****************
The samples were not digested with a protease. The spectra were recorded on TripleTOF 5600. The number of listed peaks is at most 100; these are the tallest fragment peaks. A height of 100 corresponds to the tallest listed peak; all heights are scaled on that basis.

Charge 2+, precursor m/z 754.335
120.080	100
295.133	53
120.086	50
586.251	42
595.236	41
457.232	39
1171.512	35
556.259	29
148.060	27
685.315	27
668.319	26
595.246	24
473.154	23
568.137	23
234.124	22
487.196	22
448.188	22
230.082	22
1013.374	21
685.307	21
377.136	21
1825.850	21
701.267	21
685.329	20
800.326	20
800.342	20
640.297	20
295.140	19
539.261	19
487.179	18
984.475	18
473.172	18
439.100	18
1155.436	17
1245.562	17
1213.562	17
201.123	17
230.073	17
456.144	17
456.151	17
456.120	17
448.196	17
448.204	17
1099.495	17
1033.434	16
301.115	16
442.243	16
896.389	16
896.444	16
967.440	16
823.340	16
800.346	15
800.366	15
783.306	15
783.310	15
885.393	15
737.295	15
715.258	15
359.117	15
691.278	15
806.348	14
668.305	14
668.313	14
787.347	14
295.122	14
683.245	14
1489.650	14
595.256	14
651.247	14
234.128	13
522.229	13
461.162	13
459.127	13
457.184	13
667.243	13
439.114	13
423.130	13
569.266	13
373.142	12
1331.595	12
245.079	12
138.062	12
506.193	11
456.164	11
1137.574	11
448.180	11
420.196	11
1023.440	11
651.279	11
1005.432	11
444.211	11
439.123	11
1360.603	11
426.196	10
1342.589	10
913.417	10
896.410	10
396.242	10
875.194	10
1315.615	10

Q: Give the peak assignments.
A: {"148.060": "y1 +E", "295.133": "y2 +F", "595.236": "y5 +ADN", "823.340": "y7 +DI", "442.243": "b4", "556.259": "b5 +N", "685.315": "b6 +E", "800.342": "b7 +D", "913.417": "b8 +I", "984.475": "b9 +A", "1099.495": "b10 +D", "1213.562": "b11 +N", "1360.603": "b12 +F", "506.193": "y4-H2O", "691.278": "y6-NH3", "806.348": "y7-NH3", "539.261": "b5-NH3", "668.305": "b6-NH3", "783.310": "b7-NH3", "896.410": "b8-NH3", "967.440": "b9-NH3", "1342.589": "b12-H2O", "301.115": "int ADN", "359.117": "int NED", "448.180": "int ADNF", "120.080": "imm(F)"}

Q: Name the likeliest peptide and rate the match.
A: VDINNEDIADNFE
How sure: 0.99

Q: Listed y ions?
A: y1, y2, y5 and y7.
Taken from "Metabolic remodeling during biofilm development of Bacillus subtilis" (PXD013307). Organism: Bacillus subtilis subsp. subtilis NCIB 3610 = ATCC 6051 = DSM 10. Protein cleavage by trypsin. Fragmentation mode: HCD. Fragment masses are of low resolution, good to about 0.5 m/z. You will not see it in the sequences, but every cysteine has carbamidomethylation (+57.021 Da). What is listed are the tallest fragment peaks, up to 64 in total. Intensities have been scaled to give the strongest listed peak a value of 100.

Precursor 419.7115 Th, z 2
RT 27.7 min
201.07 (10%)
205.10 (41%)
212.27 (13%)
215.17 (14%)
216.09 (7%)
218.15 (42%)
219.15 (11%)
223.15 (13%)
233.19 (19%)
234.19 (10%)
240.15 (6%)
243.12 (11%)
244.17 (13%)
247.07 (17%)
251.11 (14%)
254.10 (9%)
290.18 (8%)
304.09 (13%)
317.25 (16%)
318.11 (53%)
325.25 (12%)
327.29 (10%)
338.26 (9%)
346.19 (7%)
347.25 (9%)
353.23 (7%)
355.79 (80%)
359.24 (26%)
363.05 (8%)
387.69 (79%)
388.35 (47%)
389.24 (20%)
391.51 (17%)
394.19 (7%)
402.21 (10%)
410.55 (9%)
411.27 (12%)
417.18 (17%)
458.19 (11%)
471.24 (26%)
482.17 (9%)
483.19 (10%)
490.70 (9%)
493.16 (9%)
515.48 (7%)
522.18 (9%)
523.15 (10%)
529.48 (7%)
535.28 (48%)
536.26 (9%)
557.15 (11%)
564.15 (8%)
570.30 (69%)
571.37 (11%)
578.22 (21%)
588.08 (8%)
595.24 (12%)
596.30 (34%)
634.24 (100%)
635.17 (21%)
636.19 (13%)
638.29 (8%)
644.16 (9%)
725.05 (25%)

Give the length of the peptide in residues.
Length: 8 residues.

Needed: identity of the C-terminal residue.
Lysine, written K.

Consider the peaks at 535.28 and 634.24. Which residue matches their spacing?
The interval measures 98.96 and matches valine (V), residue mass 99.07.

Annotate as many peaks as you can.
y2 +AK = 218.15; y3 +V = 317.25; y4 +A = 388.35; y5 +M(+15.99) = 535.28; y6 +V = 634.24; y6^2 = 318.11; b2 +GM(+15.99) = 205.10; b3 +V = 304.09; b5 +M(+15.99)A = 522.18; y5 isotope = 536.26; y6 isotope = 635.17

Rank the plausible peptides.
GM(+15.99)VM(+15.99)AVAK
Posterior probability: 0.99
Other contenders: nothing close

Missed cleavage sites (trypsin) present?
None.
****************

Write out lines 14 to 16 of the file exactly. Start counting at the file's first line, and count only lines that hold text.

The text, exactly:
595.246	24
473.154	23
568.137	23